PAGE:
Follow Your Bliss

Somebody I know recently made an investment into some adult toys and playthings. I was puzzled as to how he managed this, in light of other responsibilities pursuing his wallet. My friend responded, as justification ... “I’m pursuing my bliss.” He looked at me, anticipating my nod of understanding. I remained puzzled, and answered, “You mean like what Joseph Campbell said?” He affirmed with a nod.

“But that’s not what he meant!”, I reacted.

My friend elaborated, “How so? I’ve listened to him many times, and the message was clear to me. I’m supposed to enjoy life, not suffer through it, aren’t I?”

Ah yes.  Subtle distinctions, therein lies the rub!

The Choice

I might be wrong about this but for me, the American mythologist and philosopher Campbell was talking about moving toward what gives you joy, fulfillment and expression. This pursuit manifested in nothing less than a hero’s journey, an actualization of the true self, without compromise.

In association with this path, emerged the phrase, to “follow your bliss.”

In life there is ultimately one choice, to move away from pain, and toward bliss, or not to.

This isn’t a recipe for titillation. It's not about doing whatever it is you want to do, nor is it a self serving rational for hedonistic pursuits. It's about a disciplined, considered interface with reality.

In the constellation of factors which constitute your existence, you have the option of stagnating, becoming victimized by your surrounds and circumstances, or taking charge. Taking charge means you learn to identify and understand where you are in the moment, and what it takes to make the moment more to your fit and liking. If effect, you identify that which actualizes who you are and what you aspire to be, and you steer that way. You follow your bliss.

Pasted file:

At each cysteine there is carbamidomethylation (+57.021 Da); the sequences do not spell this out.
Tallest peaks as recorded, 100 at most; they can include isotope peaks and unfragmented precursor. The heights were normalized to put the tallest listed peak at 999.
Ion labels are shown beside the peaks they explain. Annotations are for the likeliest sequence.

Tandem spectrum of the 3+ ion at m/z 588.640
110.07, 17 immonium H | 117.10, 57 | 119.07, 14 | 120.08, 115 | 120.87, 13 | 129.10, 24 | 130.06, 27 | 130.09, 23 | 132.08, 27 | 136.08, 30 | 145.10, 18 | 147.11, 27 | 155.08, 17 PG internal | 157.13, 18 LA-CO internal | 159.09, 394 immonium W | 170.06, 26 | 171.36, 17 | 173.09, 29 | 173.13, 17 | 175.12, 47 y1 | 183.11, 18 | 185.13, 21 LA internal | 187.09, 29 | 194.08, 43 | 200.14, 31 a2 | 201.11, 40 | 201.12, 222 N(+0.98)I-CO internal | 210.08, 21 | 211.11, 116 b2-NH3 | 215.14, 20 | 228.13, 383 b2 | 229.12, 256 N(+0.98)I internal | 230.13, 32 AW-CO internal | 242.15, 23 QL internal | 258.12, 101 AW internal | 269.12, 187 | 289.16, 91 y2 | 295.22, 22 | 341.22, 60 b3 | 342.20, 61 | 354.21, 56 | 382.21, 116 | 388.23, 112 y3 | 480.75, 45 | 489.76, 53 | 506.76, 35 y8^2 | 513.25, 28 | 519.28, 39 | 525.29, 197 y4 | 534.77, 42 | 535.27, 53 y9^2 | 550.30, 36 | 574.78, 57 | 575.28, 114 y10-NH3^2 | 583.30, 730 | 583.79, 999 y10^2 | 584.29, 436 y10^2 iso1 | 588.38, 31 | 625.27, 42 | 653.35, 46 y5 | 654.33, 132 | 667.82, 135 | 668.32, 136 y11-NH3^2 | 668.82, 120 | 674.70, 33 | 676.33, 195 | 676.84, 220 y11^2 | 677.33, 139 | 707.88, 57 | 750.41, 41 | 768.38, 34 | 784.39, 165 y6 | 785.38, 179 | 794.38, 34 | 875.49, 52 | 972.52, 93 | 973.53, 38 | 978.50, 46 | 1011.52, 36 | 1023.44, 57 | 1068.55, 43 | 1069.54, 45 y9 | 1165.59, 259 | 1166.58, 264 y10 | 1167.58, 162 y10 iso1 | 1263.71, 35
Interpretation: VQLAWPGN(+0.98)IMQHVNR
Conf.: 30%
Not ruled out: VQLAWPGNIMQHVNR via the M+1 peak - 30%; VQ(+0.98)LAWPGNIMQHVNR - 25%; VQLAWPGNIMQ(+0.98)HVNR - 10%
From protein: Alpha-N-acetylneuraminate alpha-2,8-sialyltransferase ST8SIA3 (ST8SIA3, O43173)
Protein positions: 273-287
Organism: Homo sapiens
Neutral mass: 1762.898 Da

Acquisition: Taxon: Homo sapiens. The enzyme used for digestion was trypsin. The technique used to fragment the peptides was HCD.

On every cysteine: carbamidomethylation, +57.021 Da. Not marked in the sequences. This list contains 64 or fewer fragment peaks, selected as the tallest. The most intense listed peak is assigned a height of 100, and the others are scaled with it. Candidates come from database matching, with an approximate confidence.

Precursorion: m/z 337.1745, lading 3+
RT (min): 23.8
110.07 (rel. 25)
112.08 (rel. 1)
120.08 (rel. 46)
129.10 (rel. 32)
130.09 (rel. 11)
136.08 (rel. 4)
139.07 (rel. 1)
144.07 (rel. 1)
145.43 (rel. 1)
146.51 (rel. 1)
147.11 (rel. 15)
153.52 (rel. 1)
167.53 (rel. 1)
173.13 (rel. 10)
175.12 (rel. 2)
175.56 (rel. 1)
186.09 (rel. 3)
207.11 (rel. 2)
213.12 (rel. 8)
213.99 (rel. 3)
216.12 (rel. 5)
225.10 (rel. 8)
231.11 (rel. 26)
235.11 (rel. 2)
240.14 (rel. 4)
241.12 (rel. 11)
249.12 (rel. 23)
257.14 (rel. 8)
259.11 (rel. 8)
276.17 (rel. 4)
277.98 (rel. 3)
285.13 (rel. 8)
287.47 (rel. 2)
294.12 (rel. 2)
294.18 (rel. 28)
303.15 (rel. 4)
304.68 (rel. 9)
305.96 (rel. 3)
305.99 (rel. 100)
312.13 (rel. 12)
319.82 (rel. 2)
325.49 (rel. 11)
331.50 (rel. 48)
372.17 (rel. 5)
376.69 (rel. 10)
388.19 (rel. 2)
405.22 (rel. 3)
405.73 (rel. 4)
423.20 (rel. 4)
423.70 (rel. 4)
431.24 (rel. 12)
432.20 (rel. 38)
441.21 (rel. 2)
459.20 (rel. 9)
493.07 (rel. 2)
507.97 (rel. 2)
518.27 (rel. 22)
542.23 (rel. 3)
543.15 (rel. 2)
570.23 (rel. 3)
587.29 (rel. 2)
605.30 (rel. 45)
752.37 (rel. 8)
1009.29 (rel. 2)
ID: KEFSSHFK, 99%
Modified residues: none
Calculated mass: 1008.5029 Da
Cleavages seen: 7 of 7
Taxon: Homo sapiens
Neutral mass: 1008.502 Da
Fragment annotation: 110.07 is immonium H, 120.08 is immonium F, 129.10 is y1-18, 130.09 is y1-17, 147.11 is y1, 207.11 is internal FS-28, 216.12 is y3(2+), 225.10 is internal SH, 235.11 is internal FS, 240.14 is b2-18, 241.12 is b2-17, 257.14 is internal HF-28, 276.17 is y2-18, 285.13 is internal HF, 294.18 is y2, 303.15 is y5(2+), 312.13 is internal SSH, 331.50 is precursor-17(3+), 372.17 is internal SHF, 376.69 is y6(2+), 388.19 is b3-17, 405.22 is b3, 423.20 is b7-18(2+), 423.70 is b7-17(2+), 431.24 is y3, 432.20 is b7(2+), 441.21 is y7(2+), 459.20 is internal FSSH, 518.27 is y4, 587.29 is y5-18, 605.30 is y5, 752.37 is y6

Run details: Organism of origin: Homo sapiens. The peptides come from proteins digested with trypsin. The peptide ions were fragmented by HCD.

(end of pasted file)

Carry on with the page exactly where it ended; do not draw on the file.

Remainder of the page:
Again, in case it hasn’t yet registered, it's not about getting stoned out of your head, screwing yourself silly, winning the lottery or owning a Lamborghini. It's about you, and personal liberation. It’s never about irresponsibility, and getting yours at the expense of or on the shoulders of others.

We aren't all blessed with wealth, health, looks, or talent. While we all have the potential to be happy with ourselves, and to be blissful and content with who we are, we live in a world which makes it very difficult to do so. We are programed from birth to strive to be something other than what we are. As we grow, and are exposed to peer influence, media, and broad social contact, our prime focus becomes how to get more of "it." "It" being of course whatever the dominant influence of the moment is trying to ram into our heads by way of our desires.

We're bombarded with images of perfect people, leading perfect lives. We're lead to believe the right car, or makeup, or exercise program, or philosophy, or religion, job, clothing, insurance, or plastic surgery, will get us there. In other words, we are impelled to move away from who we are within our own skins, and to lust after whatever is dangled before our noses by those holding the strings. Follow this thread. See where it leads. Who benefits from our insecurities? Why must we be this way? Is insecurity and desire integral to our actualized self? For me, that was the issue of my friend’s “pursuing his bliss”, rather than looking deeper into Campbell’s true intent.

Following your bliss is more subtle. It requires a full assessment of who you are, and asks that you target what you have to do to actualize what you wish to become. It's about change, the kind that comes from within. It's not something you can purchase. It's not an adventure trip to the Amazon, skiing downhill off some Canadian cliff, or participating in mixed martial arts competition. It's about you finding out what's getting in the way of experiencing the moment, without judging it, or turning it into something negative or abhorrent.